Demand reduction continues to be a priority for the Uruguayan government. Uruguay’s demand reduction strategy focuses on programs for the prevention, rehabilitation, and treatment of substance abuse with particular attention paid to reducing demand for the highly addictive pasta base. However, resources are limited and rehabilitation and treatment centers reach only a small portion of those in need of these programs. The National Drug Rehabilitation Center trains health care professionals and sponsors teacher training, public outreach, and other programs in community centers and clubs. The National Anti-Drug Secretariat trains educators to run an anti-drug program for adolescents in schools across the country. The interagency treatment and prevention program Portal Amarillo continues to serve as a primary outlet for addicts seeking help. Portal Amarillo, established in 2006, features drug rehabilitation clinics, a telephone hotline, as well in-patient and out-patient services for drug users in northern Montevideo and the neighboring province of Maldonado. Unfortunately, demand for the program’s services regularly exceeds its capacity. A government-run drug rehabilitation clinic, Casa Abierta, continues to operate in the northern region of the country and functions similarly to Portal Amarillo. Additionally, in a specialized program targeting prison populations, prison personnel and inmates were trained to develop, plan, and perform activities to reduce drug abuse.

Uruguay continues to develop methods to track trends in drug abuse. According to the United Nations World Drug Report 2010, 6 percent of the Uruguayan population between the ages of 12 - 65 consumes marijuana on a regular basis while 1.4 percent of the same demographic regularly consumes cocaine. In October, 2011 the National Anti-Drug Secretariat updated the results of a 2009 survey of drug and alcohol use in students. The results continued to highlight the high use of alcohol and tobacco among secondary students. The survey also indicated that one in 10 secondary students has tried pasta base. A survey of drug use in the general population began in June 2011 and results were not expected until the end of 2011. The findings of both studies will shape Uruguay’s future demand reduction programs.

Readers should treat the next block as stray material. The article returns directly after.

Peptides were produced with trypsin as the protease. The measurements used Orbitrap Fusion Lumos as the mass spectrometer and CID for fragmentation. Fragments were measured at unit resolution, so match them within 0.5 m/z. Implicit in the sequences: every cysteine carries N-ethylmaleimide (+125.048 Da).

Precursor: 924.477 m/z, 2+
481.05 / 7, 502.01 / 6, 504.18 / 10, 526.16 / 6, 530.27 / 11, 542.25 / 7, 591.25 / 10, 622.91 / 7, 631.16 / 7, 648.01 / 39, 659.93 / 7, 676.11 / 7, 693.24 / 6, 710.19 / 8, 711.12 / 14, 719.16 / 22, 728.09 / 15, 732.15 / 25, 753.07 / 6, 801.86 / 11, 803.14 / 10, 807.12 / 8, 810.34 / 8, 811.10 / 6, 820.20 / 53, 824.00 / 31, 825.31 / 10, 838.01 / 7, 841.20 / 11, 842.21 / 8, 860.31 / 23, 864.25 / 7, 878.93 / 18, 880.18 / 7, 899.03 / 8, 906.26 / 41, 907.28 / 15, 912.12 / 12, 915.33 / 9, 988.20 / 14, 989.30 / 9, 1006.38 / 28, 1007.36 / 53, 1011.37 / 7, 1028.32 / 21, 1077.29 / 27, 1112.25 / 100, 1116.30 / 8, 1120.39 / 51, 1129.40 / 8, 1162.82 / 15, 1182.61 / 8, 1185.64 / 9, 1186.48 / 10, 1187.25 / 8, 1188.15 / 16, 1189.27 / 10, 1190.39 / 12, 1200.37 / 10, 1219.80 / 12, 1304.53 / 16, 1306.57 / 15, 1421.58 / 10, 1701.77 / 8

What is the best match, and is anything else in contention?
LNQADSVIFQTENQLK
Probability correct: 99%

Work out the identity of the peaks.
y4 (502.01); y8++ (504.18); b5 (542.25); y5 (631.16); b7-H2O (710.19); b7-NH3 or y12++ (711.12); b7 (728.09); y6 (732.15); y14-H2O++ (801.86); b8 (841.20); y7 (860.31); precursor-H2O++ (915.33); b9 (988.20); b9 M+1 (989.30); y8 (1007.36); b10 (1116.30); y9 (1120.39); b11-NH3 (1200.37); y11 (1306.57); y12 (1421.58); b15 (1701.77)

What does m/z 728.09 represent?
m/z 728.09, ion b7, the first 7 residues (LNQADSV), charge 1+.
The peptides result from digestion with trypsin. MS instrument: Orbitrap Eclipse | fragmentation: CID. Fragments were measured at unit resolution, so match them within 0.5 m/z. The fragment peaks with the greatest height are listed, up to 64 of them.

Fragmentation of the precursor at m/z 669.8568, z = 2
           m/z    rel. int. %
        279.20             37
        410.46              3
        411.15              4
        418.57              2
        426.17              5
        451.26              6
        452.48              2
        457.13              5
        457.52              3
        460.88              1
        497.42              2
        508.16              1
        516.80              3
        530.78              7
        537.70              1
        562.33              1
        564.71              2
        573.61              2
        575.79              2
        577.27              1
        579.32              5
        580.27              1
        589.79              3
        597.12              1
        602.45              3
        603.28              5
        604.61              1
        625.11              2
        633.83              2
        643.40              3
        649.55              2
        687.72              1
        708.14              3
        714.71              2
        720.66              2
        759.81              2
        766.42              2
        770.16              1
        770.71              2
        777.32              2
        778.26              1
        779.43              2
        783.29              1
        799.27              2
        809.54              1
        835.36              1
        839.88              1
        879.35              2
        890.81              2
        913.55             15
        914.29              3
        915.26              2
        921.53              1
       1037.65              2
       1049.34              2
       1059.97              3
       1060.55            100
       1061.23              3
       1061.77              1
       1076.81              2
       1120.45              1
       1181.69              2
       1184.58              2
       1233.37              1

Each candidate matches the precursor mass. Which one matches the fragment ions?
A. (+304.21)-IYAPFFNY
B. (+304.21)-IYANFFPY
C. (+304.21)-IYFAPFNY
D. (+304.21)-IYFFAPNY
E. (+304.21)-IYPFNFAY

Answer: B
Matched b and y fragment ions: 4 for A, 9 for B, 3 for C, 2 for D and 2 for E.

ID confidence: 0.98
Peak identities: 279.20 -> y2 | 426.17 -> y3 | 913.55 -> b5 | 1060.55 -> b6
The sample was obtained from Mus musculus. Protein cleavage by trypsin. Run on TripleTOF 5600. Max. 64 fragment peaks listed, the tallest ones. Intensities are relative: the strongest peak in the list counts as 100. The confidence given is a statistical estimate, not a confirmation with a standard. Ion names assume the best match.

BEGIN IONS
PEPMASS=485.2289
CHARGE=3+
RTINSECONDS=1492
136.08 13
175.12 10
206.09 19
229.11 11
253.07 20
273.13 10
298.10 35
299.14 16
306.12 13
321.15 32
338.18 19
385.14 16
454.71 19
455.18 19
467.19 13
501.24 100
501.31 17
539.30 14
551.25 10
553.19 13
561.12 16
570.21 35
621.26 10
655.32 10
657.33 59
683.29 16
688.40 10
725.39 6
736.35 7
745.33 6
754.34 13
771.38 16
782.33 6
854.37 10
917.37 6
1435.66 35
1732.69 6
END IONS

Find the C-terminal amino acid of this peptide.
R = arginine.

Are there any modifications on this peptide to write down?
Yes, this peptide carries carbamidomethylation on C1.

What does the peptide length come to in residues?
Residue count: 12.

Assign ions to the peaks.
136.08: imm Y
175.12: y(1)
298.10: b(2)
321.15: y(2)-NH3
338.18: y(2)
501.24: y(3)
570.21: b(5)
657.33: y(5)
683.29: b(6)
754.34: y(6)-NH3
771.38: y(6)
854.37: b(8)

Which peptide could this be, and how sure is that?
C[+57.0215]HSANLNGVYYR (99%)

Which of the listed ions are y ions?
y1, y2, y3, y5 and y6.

4. Corruption

As a matter of policy the Government of Uruguay does not encourage or facilitate illegal activity associated with drug trafficking and there is no evidence to suggest senior government officials are engaged in such activity. Uruguay has taken legislative and law enforcement measures to prevent and punish public corruption related to narcotics trafficking. The special organized crime courts created in 2009 exercise exclusive jurisdiction over corruption cases. Uruguay’s Transparency Law of 1998 criminalizes various types of abuses of power by government authorities and requires high-ranking officials to comply with financial disclosure regulations. Public officials who do not act on knowledge of a drug-related crime may be charged with a “crime of omission” under the Citizen Security Law. There were no known corruption cases in 2011.